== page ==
New color sorting technology
March 3, 2014
by Roger Cook
Used for many years in rice milling, color sorters have in recent years become a vital component in the wheat flour milling process.
Color sorters first became common in non-rice grain mills 10 years ago. Their use prior to that can be traced to only a few very selective installations such as low capacity removal of black tip from durum wheat and some oat mills. By 2005, capacities and prices had just brought machines within the range of flour and semolina millers. Referring to Moore’s Law, the observation that computing power doubles every two years, it’s not surprising that in the eight years that have since past, electronic sorting technology has also grown at an extremely rapid rate.
The machines that were available in 2005 were just starting to evolve from analogue-based systems to digital processing. Almost all the units sold were monochromatic, that is, depending on the manufacturer, an optical system consisting of colored lamps and/or lens filters. These colors, normally red or pink for wheat sorting, serve the purpose of “hiding” the color of the good grain from the camera’s sensor and enhancing the signal that is coming from lighter or darker material passing through the machine. Monochromatic sorting therefore is also well described as a “contrast” or “black and white” sort, since the machine has no understanding of the actual color of the material.
From monochromatic sorting, machines using additional NIR or InGaAs cameras have been widely promoted, though the claims by some companies that they’re introducing “new technology” are not perhaps sustainable as these systems were available in nut and special commodity sorters for many years prior to their popularity in grain processing. Machines with additional NIR or InGaAs cameras were generally referred to as “bi-chromatic.” This definition has lost relevance because manufacturers have also given this name to dual wavelength visible spectrum sorters.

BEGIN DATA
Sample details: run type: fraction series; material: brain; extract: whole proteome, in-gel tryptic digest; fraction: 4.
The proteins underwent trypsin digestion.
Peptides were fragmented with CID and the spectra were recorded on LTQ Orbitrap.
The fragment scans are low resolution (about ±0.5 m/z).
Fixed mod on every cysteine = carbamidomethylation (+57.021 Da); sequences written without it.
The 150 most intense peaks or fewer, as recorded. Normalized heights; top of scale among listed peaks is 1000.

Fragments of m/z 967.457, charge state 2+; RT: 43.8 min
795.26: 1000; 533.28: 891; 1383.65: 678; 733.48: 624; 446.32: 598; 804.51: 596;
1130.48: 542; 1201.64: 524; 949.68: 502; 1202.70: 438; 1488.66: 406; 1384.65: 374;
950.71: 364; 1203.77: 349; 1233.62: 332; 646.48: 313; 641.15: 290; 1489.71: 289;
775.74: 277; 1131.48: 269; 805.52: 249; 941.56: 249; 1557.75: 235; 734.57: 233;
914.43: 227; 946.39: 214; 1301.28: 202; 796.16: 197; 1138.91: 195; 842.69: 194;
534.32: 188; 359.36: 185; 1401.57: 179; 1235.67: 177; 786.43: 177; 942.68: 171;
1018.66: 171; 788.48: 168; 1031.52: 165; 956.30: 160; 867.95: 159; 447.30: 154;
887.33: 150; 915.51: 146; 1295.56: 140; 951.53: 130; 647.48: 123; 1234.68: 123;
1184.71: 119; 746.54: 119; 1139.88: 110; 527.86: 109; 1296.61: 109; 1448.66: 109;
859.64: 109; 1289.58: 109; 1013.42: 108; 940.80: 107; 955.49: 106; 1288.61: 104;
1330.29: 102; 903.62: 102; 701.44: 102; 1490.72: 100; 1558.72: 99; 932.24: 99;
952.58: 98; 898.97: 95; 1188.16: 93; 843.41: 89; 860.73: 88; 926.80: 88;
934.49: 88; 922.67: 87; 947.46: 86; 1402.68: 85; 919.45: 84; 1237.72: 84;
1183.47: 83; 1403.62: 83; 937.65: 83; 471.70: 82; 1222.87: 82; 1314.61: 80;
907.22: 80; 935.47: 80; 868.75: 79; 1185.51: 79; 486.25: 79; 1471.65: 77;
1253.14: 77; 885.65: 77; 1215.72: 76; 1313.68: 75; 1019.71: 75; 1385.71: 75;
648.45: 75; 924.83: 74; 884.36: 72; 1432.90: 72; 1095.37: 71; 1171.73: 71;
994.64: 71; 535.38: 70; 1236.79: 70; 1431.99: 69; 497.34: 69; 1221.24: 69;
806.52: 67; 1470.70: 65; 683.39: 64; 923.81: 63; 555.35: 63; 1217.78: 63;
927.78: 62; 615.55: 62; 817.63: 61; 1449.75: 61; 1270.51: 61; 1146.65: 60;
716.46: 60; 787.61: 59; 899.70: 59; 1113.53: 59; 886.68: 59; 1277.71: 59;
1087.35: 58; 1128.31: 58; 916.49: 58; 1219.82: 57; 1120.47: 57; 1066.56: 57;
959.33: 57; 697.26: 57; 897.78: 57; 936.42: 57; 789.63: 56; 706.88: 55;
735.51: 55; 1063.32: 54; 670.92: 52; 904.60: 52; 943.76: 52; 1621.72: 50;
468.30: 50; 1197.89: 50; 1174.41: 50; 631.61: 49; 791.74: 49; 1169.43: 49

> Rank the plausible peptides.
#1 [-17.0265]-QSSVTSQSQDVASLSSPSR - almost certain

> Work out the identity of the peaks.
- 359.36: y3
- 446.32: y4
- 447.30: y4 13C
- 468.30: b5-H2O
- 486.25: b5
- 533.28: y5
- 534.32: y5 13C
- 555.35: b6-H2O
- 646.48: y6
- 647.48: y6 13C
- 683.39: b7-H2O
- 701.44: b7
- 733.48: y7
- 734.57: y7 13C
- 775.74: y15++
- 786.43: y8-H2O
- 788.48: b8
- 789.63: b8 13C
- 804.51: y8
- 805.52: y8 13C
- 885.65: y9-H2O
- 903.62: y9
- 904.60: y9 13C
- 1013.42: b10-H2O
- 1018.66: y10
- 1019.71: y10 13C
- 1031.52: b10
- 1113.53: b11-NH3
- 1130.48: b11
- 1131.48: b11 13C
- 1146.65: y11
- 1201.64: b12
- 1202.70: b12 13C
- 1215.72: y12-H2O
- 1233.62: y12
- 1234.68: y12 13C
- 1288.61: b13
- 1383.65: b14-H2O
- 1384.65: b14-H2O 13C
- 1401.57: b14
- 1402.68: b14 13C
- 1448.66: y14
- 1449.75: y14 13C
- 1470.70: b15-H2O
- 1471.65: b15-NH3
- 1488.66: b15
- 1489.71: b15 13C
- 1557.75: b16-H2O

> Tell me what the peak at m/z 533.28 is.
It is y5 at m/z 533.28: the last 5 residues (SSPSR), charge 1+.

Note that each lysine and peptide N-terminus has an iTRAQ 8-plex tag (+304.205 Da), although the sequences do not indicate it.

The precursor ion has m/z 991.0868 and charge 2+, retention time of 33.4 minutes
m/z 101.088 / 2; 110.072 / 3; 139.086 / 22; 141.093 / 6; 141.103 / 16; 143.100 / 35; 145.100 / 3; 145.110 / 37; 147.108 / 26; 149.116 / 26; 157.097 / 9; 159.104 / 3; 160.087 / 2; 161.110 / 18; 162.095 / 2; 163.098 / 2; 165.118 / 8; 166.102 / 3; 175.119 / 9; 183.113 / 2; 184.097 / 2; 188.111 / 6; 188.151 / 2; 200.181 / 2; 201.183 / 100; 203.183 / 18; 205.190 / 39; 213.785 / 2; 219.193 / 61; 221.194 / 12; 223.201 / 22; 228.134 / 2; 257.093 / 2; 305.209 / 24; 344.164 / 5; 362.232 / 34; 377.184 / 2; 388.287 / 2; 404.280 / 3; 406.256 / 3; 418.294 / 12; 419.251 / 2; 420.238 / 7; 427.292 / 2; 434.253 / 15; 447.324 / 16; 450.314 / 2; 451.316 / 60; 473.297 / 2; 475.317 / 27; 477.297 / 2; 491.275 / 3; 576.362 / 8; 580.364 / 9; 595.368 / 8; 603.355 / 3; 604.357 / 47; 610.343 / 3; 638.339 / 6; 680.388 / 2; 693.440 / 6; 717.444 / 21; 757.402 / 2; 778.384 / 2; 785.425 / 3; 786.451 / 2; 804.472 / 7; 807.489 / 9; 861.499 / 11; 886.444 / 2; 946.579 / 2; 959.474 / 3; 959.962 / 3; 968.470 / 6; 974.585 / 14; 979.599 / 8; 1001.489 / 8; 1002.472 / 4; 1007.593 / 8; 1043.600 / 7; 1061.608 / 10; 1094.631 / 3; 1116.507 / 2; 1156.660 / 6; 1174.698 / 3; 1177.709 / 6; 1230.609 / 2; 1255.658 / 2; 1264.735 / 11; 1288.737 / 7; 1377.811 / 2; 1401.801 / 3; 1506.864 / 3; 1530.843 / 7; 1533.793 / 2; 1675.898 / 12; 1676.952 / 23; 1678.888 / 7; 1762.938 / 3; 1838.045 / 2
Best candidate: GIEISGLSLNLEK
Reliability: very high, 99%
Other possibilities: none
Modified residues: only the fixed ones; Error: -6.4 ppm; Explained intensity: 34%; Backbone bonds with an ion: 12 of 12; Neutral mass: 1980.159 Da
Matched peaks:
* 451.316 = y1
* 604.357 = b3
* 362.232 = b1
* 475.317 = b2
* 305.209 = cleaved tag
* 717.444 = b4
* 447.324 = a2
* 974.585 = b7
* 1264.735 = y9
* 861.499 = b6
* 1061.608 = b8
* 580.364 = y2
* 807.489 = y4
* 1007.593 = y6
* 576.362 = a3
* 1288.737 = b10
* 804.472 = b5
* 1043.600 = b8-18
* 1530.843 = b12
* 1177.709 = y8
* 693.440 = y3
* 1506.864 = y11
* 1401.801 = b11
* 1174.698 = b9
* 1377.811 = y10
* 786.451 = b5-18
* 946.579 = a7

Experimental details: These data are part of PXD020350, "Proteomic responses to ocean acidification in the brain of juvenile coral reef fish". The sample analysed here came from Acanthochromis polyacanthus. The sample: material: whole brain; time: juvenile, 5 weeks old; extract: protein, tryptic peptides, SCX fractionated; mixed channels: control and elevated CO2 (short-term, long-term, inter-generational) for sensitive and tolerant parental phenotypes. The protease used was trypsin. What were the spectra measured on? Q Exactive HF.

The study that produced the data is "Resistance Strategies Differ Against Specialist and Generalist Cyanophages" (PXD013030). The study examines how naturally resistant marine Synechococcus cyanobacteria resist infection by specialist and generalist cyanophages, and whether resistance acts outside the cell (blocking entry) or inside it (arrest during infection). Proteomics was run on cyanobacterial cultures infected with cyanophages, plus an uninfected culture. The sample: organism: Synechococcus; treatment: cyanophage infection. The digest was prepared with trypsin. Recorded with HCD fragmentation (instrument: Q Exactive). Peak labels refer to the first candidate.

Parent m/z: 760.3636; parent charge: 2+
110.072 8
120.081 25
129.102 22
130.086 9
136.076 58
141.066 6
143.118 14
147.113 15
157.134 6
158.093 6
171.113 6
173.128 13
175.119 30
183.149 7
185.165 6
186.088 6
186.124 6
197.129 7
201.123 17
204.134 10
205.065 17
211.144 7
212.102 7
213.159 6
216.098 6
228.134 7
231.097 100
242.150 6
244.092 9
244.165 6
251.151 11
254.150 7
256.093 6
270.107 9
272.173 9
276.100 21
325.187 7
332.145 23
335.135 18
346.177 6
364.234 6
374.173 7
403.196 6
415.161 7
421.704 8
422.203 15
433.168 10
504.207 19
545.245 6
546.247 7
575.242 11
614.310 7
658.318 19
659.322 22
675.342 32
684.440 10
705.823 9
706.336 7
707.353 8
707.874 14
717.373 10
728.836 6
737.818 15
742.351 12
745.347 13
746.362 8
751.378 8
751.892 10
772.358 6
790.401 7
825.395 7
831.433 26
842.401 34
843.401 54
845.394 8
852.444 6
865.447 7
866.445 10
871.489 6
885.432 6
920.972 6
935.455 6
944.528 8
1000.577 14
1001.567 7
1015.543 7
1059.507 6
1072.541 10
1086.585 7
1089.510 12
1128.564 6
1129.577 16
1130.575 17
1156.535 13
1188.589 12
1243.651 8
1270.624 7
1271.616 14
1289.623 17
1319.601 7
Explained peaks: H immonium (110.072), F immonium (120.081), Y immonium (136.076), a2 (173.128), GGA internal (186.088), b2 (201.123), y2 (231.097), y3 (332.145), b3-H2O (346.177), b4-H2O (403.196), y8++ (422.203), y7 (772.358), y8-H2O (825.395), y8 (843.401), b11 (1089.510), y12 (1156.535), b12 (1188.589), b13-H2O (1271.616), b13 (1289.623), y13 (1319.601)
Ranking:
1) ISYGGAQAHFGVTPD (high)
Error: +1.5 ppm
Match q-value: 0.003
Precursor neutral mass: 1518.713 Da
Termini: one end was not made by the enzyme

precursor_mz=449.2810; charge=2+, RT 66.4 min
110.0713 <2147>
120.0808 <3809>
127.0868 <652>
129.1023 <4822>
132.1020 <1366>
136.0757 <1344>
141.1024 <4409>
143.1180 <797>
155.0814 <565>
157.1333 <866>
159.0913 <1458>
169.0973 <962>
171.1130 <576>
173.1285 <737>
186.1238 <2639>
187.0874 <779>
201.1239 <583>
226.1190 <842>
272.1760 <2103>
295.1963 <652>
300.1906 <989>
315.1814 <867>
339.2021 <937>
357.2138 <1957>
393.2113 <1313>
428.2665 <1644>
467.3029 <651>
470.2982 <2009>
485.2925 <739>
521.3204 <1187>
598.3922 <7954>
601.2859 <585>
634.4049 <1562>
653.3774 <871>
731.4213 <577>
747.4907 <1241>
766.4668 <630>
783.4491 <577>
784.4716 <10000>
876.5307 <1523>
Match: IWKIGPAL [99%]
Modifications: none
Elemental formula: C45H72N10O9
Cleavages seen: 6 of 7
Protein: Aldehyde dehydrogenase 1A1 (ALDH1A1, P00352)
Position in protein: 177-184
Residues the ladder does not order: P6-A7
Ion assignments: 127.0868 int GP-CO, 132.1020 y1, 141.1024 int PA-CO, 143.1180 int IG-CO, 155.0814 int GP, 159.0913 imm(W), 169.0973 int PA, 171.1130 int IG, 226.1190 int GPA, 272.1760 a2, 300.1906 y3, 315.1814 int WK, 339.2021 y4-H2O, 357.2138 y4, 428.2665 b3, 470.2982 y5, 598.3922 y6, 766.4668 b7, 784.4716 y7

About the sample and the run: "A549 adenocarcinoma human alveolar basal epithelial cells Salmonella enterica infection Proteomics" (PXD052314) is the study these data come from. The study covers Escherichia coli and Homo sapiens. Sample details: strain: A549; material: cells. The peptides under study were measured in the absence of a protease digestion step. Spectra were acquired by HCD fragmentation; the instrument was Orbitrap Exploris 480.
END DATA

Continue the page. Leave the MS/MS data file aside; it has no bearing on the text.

The progression of sorting systems has led more and more to the reconsideration of the generic term “color sorter.” Monochromatic machines don’t actually see real color and NIR/InGaAs cameras are able to see differences in materials of the same color. In addition, some suppliers have offered shape or size recognition as a bolt-on to their normal sorting software. Therefore, we should better refer to the process as “optical sorting.”
The future of optical sorting lies in the development of machines with real full color imaging. These machines are able to capture red, green and blue (RGB) colors as combined photographic type images. This higher level technology is able to “see” as the human eye and recognize 16 million individual colors. Full color or RGB sorting technology is creating new possibilities and levels of accuracy unimaginable 10 years ago.
Mono and bi-chromatic sorters with their simple darker or lighter sensitivity settings are generally not too tough for even an inexperienced operator to understand. Asking that same person to comprehend the core principles of a three dimensional RGB system with 16 million values is a lot harder.
German equipment specialist PETKUS Technologie GmbH addressed this issue with the launch of its ROEBER OptoSelector at the Agritechnica tradeshow in November.